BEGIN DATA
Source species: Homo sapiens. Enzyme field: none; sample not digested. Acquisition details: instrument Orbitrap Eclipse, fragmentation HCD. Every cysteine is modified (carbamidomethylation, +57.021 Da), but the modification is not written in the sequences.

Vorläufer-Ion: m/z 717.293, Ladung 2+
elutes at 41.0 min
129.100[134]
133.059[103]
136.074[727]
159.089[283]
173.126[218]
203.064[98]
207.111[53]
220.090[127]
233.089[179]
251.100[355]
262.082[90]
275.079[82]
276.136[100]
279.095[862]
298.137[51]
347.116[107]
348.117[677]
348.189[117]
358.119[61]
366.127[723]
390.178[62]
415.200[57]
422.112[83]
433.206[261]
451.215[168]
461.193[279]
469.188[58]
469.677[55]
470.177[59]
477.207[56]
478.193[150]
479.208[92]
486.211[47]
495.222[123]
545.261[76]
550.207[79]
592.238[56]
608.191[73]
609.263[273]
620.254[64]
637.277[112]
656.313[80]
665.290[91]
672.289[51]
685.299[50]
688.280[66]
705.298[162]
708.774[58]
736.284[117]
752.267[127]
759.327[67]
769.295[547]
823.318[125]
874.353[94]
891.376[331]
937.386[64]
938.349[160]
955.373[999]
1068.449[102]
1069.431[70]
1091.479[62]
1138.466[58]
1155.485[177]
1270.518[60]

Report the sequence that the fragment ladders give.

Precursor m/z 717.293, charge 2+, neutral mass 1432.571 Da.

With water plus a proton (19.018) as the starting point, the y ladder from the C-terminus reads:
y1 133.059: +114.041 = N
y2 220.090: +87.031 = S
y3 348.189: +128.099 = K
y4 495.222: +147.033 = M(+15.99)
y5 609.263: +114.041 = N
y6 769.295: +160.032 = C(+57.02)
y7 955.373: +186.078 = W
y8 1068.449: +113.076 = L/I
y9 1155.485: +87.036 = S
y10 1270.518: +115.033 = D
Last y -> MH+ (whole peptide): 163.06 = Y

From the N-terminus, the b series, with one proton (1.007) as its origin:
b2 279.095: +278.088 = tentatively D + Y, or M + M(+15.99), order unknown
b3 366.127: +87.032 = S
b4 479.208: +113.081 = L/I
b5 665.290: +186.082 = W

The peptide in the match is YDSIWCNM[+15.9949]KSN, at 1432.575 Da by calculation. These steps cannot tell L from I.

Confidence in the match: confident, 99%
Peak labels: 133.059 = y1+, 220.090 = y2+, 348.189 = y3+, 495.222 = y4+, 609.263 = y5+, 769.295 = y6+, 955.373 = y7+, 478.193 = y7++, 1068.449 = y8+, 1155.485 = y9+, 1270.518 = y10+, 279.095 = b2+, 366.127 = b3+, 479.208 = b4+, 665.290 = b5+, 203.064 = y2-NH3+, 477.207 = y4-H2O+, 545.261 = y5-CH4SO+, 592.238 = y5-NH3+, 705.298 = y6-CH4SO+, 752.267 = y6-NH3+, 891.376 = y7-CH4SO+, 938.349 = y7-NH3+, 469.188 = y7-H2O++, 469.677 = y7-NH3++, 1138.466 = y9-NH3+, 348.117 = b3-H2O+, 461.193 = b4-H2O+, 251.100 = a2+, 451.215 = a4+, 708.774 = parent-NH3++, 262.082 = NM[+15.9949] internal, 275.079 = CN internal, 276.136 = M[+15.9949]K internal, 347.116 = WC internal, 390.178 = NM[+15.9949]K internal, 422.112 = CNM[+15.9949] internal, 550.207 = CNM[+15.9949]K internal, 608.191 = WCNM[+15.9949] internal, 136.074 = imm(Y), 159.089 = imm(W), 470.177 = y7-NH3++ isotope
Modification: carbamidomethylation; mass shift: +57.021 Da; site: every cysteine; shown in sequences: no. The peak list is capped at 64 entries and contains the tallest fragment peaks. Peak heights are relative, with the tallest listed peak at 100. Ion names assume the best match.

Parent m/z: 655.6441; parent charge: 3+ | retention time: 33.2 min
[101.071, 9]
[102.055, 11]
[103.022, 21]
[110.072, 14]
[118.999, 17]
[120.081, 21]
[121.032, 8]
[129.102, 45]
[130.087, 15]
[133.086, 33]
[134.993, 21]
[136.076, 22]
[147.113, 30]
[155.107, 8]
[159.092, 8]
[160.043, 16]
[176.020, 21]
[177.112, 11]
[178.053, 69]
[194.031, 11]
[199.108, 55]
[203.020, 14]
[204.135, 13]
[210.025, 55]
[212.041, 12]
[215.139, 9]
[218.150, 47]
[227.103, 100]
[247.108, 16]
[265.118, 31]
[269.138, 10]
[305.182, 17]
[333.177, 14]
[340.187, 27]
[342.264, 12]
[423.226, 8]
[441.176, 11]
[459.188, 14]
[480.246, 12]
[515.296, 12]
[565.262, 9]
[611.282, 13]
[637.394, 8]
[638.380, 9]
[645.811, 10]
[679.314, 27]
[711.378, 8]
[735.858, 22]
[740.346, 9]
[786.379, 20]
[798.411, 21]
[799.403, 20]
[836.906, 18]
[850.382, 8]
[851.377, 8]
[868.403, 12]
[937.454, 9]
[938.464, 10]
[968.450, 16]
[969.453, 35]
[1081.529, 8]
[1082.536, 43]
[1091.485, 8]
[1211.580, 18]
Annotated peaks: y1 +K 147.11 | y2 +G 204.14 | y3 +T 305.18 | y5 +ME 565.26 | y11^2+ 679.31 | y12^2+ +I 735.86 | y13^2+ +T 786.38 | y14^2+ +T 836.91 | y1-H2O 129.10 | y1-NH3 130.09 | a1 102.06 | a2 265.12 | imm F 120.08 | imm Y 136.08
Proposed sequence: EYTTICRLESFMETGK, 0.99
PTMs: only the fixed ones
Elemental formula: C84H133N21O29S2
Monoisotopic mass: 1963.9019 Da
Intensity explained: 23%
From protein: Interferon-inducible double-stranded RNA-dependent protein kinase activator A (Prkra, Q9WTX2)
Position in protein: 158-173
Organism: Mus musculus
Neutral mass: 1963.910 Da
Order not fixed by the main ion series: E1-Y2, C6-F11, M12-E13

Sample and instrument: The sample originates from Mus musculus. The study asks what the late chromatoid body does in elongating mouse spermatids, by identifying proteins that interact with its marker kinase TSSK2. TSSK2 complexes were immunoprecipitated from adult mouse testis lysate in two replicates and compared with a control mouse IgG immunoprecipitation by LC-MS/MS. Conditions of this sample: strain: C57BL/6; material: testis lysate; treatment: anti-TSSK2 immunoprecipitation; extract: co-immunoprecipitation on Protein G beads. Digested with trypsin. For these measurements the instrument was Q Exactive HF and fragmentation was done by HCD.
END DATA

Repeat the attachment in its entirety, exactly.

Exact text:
Source species: Homo sapiens. Enzyme field: none; sample not digested. Acquisition details: instrument Orbitrap Eclipse, fragmentation HCD. Every cysteine is modified (carbamidomethylation, +57.021 Da), but the modification is not written in the sequences.

Vorläufer-Ion: m/z 717.293, Ladung 2+
elutes at 41.0 min
129.100[134]
133.059[103]
136.074[727]
159.089[283]
173.126[218]
203.064[98]
207.111[53]
220.090[127]
233.089[179]
251.100[355]
262.082[90]
275.079[82]
276.136[100]
279.095[862]
298.137[51]
347.116[107]
348.117[677]
348.189[117]
358.119[61]
366.127[723]
390.178[62]
415.200[57]
422.112[83]
433.206[261]
451.215[168]
461.193[279]
469.188[58]
469.677[55]
470.177[59]
477.207[56]
478.193[150]
479.208[92]
486.211[47]
495.222[123]
545.261[76]
550.207[79]
592.238[56]
608.191[73]
609.263[273]
620.254[64]
637.277[112]
656.313[80]
665.290[91]
672.289[51]
685.299[50]
688.280[66]
705.298[162]
708.774[58]
736.284[117]
752.267[127]
759.327[67]
769.295[547]
823.318[125]
874.353[94]
891.376[331]
937.386[64]
938.349[160]
955.373[999]
1068.449[102]
1069.431[70]
1091.479[62]
1138.466[58]
1155.485[177]
1270.518[60]

Report the sequence that the fragment ladders give.

Precursor m/z 717.293, charge 2+, neutral mass 1432.571 Da.

With water plus a proton (19.018) as the starting point, the y ladder from the C-terminus reads:
y1 133.059: +114.041 = N
y2 220.090: +87.031 = S
y3 348.189: +128.099 = K
y4 495.222: +147.033 = M(+15.99)
y5 609.263: +114.041 = N
y6 769.295: +160.032 = C(+57.02)
y7 955.373: +186.078 = W
y8 1068.449: +113.076 = L/I
y9 1155.485: +87.036 = S
y10 1270.518: +115.033 = D
Last y -> MH+ (whole peptide): 163.06 = Y

From the N-terminus, the b series, with one proton (1.007) as its origin:
b2 279.095: +278.088 = tentatively D + Y, or M + M(+15.99), order unknown
b3 366.127: +87.032 = S
b4 479.208: +113.081 = L/I
b5 665.290: +186.082 = W

The peptide in the match is YDSIWCNM[+15.9949]KSN, at 1432.575 Da by calculation. These steps cannot tell L from I.

Confidence in the match: confident, 99%
Peak labels: 133.059 = y1+, 220.090 = y2+, 348.189 = y3+, 495.222 = y4+, 609.263 = y5+, 769.295 = y6+, 955.373 = y7+, 478.193 = y7++, 1068.449 = y8+, 1155.485 = y9+, 1270.518 = y10+, 279.095 = b2+, 366.127 = b3+, 479.208 = b4+, 665.290 = b5+, 203.064 = y2-NH3+, 477.207 = y4-H2O+, 545.261 = y5-CH4SO+, 592.238 = y5-NH3+, 705.298 = y6-CH4SO+, 752.267 = y6-NH3+, 891.376 = y7-CH4SO+, 938.349 = y7-NH3+, 469.188 = y7-H2O++, 469.677 = y7-NH3++, 1138.466 = y9-NH3+, 348.117 = b3-H2O+, 461.193 = b4-H2O+, 251.100 = a2+, 451.215 = a4+, 708.774 = parent-NH3++, 262.082 = NM[+15.9949] internal, 275.079 = CN internal, 276.136 = M[+15.9949]K internal, 347.116 = WC internal, 390.178 = NM[+15.9949]K internal, 422.112 = CNM[+15.9949] internal, 550.207 = CNM[+15.9949]K internal, 608.191 = WCNM[+15.9949] internal, 136.074 = imm(Y), 159.089 = imm(W), 470.177 = y7-NH3++ isotope
Modification: carbamidomethylation; mass shift: +57.021 Da; site: every cysteine; shown in sequences: no. The peak list is capped at 64 entries and contains the tallest fragment peaks. Peak heights are relative, with the tallest listed peak at 100. Ion names assume the best match.

Parent m/z: 655.6441; parent charge: 3+ | retention time: 33.2 min
[101.071, 9]
[102.055, 11]
[103.022, 21]
[110.072, 14]
[118.999, 17]
[120.081, 21]
[121.032, 8]
[129.102, 45]
[130.087, 15]
[133.086, 33]
[134.993, 21]
[136.076, 22]
[147.113, 30]
[155.107, 8]
[159.092, 8]
[160.043, 16]
[176.020, 21]
[177.112, 11]
[178.053, 69]
[194.031, 11]
[199.108, 55]
[203.020, 14]
[204.135, 13]
[210.025, 55]
[212.041, 12]
[215.139, 9]
[218.150, 47]
[227.103, 100]
[247.108, 16]
[265.118, 31]
[269.138, 10]
[305.182, 17]
[333.177, 14]
[340.187, 27]
[342.264, 12]
[423.226, 8]
[441.176, 11]
[459.188, 14]
[480.246, 12]
[515.296, 12]
[565.262, 9]
[611.282, 13]
[637.394, 8]
[638.380, 9]
[645.811, 10]
[679.314, 27]
[711.378, 8]
[735.858, 22]
[740.346, 9]
[786.379, 20]
[798.411, 21]
[799.403, 20]
[836.906, 18]
[850.382, 8]
[851.377, 8]
[868.403, 12]
[937.454, 9]
[938.464, 10]
[968.450, 16]
[969.453, 35]
[1081.529, 8]
[1082.536, 43]
[1091.485, 8]
[1211.580, 18]
Annotated peaks: y1 +K 147.11 | y2 +G 204.14 | y3 +T 305.18 | y5 +ME 565.26 | y11^2+ 679.31 | y12^2+ +I 735.86 | y13^2+ +T 786.38 | y14^2+ +T 836.91 | y1-H2O 129.10 | y1-NH3 130.09 | a1 102.06 | a2 265.12 | imm F 120.08 | imm Y 136.08
Proposed sequence: EYTTICRLESFMETGK, 0.99
PTMs: only the fixed ones
Elemental formula: C84H133N21O29S2
Monoisotopic mass: 1963.9019 Da
Intensity explained: 23%
From protein: Interferon-inducible double-stranded RNA-dependent protein kinase activator A (Prkra, Q9WTX2)
Position in protein: 158-173
Organism: Mus musculus
Neutral mass: 1963.910 Da
Order not fixed by the main ion series: E1-Y2, C6-F11, M12-E13

Sample and instrument: The sample originates from Mus musculus. The study asks what the late chromatoid body does in elongating mouse spermatids, by identifying proteins that interact with its marker kinase TSSK2. TSSK2 complexes were immunoprecipitated from adult mouse testis lysate in two replicates and compared with a control mouse IgG immunoprecipitation by LC-MS/MS. Conditions of this sample: strain: C57BL/6; material: testis lysate; treatment: anti-TSSK2 immunoprecipitation; extract: co-immunoprecipitation on Protein G beads. Digested with trypsin. For these measurements the instrument was Q Exactive HF and fragmentation was done by HCD.